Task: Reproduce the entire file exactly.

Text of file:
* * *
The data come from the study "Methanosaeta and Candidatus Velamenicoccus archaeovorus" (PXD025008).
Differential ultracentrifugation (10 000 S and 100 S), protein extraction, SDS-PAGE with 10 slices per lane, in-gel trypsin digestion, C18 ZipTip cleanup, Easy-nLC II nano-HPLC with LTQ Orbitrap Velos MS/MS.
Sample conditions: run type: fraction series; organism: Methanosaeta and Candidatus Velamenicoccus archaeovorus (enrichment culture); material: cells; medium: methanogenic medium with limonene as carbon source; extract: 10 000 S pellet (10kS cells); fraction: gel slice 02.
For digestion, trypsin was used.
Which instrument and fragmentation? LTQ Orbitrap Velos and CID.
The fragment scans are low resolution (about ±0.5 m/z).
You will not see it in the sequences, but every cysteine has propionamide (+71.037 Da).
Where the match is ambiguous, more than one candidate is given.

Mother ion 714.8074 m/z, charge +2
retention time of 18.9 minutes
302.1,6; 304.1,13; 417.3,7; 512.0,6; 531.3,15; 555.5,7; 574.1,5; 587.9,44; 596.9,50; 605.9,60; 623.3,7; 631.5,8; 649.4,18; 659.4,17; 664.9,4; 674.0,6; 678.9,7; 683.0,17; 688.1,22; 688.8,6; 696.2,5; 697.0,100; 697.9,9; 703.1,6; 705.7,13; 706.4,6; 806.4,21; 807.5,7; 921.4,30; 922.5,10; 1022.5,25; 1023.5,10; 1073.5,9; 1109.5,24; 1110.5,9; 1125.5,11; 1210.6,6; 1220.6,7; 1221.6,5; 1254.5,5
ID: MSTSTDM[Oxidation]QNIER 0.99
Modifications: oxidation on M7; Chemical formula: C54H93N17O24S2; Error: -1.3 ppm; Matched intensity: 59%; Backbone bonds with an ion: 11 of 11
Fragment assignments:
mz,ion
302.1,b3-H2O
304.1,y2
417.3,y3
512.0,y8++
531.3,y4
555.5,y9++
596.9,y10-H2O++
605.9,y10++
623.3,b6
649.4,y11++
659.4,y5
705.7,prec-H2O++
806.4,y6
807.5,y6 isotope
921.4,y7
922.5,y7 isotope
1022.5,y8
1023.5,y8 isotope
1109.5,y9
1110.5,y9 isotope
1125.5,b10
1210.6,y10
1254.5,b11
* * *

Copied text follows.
The data come from the study "Methanosaeta and Candidatus Velamenicoccus archaeovorus" (PXD025008).
Differential ultracentrifugation (10 000 S and 100 S), protein extraction, SDS-PAGE with 10 slices per lane, in-gel trypsin digestion, C18 ZipTip cleanup, Easy-nLC II nano-HPLC with LTQ Orbitrap Velos MS/MS.
Sample conditions: run type: fraction series; organism: Methanosaeta and Candidatus Velamenicoccus archaeovorus (enrichment culture); material: cells; medium: methanogenic medium with limonene as carbon source; extract: 10 000 S pellet (10kS cells); fraction: gel slice 02.
For digestion, trypsin was used.
Which instrument and fragmentation? LTQ Orbitrap Velos and CID.
The fragment scans are low resolution (about ±0.5 m/z).
You will not see it in the sequences, but every cysteine has propionamide (+71.037 Da).
Where the match is ambiguous, more than one candidate is given.

Mother ion 714.8074 m/z, charge +2
retention time of 18.9 minutes
302.1,6; 304.1,13; 417.3,7; 512.0,6; 531.3,15; 555.5,7; 574.1,5; 587.9,44; 596.9,50; 605.9,60; 623.3,7; 631.5,8; 649.4,18; 659.4,17; 664.9,4; 674.0,6; 678.9,7; 683.0,17; 688.1,22; 688.8,6; 696.2,5; 697.0,100; 697.9,9; 703.1,6; 705.7,13; 706.4,6; 806.4,21; 807.5,7; 921.4,30; 922.5,10; 1022.5,25; 1023.5,10; 1073.5,9; 1109.5,24; 1110.5,9; 1125.5,11; 1210.6,6; 1220.6,7; 1221.6,5; 1254.5,5
ID: MSTSTDM[Oxidation]QNIER 0.99
Modifications: oxidation on M7; Chemical formula: C54H93N17O24S2; Error: -1.3 ppm; Matched intensity: 59%; Backbone bonds with an ion: 11 of 11
Fragment assignments:
mz,ion
302.1,b3-H2O
304.1,y2
417.3,y3
512.0,y8++
531.3,y4
555.5,y9++
596.9,y10-H2O++
605.9,y10++
623.3,b6
649.4,y11++
659.4,y5
705.7,prec-H2O++
806.4,y6
807.5,y6 isotope
921.4,y7
922.5,y7 isotope
1022.5,y8
1023.5,y8 isotope
1109.5,y9
1110.5,y9 isotope
1125.5,b10
1210.6,y10
1254.5,b11